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Identifying and managing the risks of medical ionizing radiation in endourology
Department of Urology, University of Pittsburgh Medical Center, Pittsburgh, Pennsylvania, USA
Feb 2018 (Vol. 25, Issue 1, Pages( 9154 - 9160)
PMID: 29524969

Abstract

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  • INTRODUCTION:

    The risks of exposure to medical ionizing radiation is of increasing concern both among medical professionals and the general public. Patients with nephrolithiasis are exposed to high levels of ionizing radiation through both diagnostic and therapeutic modalities. Endourologists who perform a high-volume of fluoroscopy guided procedures are also exposed to significant quantities of ionizing radiation. The combination of judicious use of radiation-based imaging modalities, application of new imaging techniques such as ultra-low dose computed tomography (CT) scan, and modifying use of current technology such as increasing ultrasound and pulsed fluoroscopy utilization offers the possibility of significantly reducing radiation exposure. We present a review of the literature regarding the risks of medical ionizing radiation to patients and surgeons as it pertains to the field of endourology and interventions that can be performed to limit this exposure.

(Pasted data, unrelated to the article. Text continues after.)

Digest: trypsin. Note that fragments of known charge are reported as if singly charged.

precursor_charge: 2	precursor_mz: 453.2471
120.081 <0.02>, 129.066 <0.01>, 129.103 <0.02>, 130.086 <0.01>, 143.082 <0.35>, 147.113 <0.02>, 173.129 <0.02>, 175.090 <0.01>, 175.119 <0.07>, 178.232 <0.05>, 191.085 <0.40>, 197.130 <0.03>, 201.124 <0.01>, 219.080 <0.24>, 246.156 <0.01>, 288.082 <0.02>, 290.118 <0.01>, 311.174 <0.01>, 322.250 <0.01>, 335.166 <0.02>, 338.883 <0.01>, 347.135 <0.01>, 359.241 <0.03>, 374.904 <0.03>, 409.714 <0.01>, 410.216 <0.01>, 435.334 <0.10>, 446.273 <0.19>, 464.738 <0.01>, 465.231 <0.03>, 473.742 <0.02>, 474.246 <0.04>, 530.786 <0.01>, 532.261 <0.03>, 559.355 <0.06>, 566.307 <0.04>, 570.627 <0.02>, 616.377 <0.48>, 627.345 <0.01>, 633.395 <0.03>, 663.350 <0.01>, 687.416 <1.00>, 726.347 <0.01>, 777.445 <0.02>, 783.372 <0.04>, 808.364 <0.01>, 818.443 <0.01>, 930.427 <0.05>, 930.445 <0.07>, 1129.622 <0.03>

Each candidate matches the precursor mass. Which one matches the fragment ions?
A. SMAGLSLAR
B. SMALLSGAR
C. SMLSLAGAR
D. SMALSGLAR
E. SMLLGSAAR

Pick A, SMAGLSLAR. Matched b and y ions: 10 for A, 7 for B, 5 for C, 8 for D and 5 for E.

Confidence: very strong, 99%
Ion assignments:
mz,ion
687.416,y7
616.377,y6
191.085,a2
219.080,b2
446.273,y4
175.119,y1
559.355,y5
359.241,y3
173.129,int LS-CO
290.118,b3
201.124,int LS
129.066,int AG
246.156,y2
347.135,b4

MATERIALS AND METHODS:

    A review of the current state of the literature was performed using MEDLINE and PubMed. Interventions designed to limit patient and surgeon radiation exposure were identified and analyzed. Summaries of the data were compiled and synthesized in the body of the text.

    RESULTS:

    While no level 1 evidence exists demonstrating the risk of secondary malignancy with radiation exposure, the preponderance of evidence suggests a dose and age dependent increase in malignancy risk from ionizing radiation. Patients with nephrolithiasis were exposed to an average effective dose of 37mSv over a 2 year period. Multiple evidence-based interventions to limit patient and surgeon radiation exposure and associated risk were identified. CONCLUSION: Current evidence suggest an age and dose dependent risk of secondary malignancy from ionizing radiation. Urologists must act in accordance with ALARA principles to safely manage nephrolithiasis while minimizing radiation exposure.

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